Leather is always in style. There is a particular need for leather during the cold months, but some people will wear leather all year round.
Never tell a woman or Harley fan there is a season for leather!
Wearing leather is a favorite fashion statement, but the cost of leather products is not cheap. If you’re handy with a needle, it’s probably crossed your mind to make the clothes yourself, but many people would advise against it.
Sewing with leather is not as easy of a task as sewing with cotton or other basic material. Having said that, it is possible.
Have you heard the statement “you cannot sew leather with a standard sewing machine”? Chances are if you have ever picked up a sewing needle, you’ve heard that fallacy.
We want to derail this train of thought and show people an easy way to sew with leather. In fact, we think it’s so easy we’ll show you how to do it with your home sewing machine (we’ll leave the “by hand” stuff for the hardcore).
Many professional seamstresses would have you believe they’re the only ones that can sew leather, using their “industrial” machines. With the correct material, you will be on your way to making quality leather products from the comfort of your home!
Below is a simple guide for how to sew leather on a home sewing machine.
1) The Basics and Required Materials
This guide would not be complete without a list of materials. Although you can use a standard sewing machine to create leather clothing, you will need additional material.
We will assume that you’re starting with a basic sewing machine and general sewing materials (pincushion, scissors, etc…). If you do not have these supplies, add them to the list and buy while you’re at the store, you will need them.
When you purchase the leather be sure to pre-screen every piece for markings. The thickness plays a vital role in each piece of clothing, and it’s crucial you buy the correct kind.
The thinner leather is ideal for hats, skirts, and other stretchable clothes while thicker leathers are perfect for warmth.
When you purchase the leather be aware that leather thickness is measured in ounces. Two to three oz. leather is thin while 10 oz. is very thick (typically used for saddles or gun holsters).
All the products below can be purchased at your local crafts store (or online if you’re willing to wait for shipping).
- Leather Needles
- A new “presser foot” (you can choose either the Teflon Foot, Roller Foot, or Walking Foot)
- Polyester or Nylon Thread
- Binder Clips (or some related way to clip the leather)
- Double-Sided Tape
- Leather (the thickness is largely dependent upon the type of clothing you wish to make)
With all these products in hand let’s cover how to sew leather on a home sewing machine.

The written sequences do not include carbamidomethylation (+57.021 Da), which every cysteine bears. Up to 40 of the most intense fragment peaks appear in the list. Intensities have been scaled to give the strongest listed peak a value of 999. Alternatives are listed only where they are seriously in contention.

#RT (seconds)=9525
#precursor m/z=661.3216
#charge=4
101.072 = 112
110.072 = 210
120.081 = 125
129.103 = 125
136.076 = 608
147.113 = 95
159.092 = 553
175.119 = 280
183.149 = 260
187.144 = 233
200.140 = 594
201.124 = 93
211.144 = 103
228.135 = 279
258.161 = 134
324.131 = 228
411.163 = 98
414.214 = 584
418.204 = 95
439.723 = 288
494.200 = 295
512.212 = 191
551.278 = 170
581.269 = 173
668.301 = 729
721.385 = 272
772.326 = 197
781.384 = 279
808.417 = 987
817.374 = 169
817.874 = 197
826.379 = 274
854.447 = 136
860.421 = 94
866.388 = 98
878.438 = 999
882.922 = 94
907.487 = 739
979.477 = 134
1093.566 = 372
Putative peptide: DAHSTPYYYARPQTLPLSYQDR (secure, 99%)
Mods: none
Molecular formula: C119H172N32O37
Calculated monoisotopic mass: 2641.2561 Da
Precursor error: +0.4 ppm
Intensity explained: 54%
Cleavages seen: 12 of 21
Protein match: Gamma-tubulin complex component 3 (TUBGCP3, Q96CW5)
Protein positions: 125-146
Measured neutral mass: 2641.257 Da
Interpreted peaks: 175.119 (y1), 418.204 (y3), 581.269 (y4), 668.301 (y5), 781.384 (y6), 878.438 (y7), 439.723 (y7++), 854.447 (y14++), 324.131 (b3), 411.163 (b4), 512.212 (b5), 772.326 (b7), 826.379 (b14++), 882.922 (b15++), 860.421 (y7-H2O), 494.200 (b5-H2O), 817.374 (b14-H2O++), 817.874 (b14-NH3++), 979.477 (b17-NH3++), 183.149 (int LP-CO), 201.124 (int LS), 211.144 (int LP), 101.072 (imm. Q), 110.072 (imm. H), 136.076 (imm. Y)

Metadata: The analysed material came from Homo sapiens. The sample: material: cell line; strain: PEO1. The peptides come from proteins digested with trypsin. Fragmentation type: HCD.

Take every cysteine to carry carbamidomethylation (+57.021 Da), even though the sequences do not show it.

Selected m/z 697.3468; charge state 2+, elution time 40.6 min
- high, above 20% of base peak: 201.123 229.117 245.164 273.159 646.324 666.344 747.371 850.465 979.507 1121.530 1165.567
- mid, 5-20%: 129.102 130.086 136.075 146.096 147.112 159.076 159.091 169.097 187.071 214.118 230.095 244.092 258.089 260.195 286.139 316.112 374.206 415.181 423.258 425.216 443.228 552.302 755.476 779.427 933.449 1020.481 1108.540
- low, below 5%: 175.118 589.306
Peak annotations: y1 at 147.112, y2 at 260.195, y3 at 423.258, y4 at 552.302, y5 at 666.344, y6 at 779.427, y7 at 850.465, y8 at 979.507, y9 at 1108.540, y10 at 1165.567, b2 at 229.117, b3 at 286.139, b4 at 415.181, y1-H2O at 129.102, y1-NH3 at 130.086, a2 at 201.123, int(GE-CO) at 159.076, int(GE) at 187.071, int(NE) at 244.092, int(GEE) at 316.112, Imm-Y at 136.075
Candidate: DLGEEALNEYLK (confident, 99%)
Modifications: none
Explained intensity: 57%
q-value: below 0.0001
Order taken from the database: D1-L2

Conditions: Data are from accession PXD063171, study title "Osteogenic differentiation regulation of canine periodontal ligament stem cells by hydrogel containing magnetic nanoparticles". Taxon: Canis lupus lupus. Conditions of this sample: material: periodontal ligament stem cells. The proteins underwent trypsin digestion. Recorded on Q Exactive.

2) Preparation Before Making the First Stitch
Once you have the correct materials, you should lay out the leather and inspect it completely. Leather comes from wild animals, and it is not unnatural to have scars and other deformations in your material.
Next Level Idea: Plan the patterns of your product around scars and ugly parts of the leather. This will save you time during the creation with working around these unsightly areas.
The scars and ugly parts of the leather can completely change how you should approach sewing. This part is vital for a well-crafted final product.
In addition to checking for deformations after purchasing the leather, you should be extra careful when buying the material. Some clothing requires a thinner leather to accommodate stretching while others should be thicker and more durable.
After picking the correct leather and inspecting for sensitive areas lay out the material and plan the pattern. This is when you should use the binder clips (or another fastening item since you cannot pin leather) to hold the material together.
Keep in mind that leather does not hold a sharp crease very well when pressing your seams open. It’s a good idea to use double-sided tape to keep the seams open.
When making marks be sure to mark the wrong side of the fabric and consider using tailor’s chalk. This will keep your finished side beautiful and free of any markings while ensuring you sew in the correct places.
Once everything is marked and held together, we can begin sewing.
3) Making the First Stitch
Install the new Presser Foot (you could place a piece of tape over a standard foot if you wish) before you begin and always use a new leather needle, no matter how much you’ve used it. During your sewing, you may have to change the needle again if it begins to catch or miss stitches.